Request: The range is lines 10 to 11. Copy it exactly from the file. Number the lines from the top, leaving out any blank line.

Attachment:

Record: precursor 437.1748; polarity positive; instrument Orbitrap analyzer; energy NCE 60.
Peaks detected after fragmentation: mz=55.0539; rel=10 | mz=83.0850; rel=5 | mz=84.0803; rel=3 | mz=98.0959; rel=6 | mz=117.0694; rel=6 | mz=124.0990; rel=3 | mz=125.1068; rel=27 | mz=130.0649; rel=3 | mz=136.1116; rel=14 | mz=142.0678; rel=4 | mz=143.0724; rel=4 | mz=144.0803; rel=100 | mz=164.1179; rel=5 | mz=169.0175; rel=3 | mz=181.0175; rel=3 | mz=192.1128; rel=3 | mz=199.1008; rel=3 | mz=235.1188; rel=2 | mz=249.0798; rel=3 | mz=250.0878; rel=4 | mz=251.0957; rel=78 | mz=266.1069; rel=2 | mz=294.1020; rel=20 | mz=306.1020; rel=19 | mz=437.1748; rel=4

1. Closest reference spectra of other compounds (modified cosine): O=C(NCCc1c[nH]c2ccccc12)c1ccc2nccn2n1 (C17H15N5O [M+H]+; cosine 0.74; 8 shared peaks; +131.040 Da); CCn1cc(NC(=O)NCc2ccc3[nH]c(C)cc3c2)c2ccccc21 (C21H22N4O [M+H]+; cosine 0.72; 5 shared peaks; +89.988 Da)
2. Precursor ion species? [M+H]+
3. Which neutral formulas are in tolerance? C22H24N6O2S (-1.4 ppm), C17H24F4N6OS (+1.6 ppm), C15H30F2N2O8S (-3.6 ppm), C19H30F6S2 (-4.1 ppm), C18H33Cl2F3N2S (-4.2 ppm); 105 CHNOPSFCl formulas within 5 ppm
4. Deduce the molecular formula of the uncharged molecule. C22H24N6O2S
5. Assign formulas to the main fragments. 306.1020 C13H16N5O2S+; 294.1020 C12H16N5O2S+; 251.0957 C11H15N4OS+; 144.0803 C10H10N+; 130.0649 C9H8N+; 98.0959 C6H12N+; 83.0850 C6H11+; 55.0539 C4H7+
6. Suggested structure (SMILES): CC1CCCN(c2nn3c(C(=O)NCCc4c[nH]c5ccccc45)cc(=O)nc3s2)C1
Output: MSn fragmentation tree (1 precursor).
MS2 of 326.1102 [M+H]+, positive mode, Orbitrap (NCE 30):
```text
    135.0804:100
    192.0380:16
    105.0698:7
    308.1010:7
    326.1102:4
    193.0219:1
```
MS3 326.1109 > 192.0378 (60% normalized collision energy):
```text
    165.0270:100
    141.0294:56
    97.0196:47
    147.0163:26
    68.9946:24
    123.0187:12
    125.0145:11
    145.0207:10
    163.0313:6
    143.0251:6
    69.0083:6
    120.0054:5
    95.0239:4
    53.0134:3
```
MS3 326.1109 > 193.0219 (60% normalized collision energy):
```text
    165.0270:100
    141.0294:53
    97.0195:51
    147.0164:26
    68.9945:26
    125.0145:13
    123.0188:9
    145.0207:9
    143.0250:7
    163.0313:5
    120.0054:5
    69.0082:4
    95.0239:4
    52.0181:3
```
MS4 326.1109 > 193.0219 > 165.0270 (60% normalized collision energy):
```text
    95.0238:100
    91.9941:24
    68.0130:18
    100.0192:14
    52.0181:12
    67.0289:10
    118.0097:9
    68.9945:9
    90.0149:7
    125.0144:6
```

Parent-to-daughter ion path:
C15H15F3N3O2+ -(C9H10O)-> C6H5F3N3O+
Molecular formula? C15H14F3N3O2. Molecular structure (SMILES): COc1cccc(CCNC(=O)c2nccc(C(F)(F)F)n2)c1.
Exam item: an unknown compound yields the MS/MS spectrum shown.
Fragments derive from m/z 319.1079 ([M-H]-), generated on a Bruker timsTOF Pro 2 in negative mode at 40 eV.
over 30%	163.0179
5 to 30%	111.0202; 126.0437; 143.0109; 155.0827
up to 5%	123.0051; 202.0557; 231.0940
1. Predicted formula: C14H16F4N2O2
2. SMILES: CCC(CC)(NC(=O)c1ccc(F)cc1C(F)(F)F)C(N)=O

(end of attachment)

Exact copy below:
MS2 of 326.1102 [M+H]+, positive mode, Orbitrap (NCE 30):
```text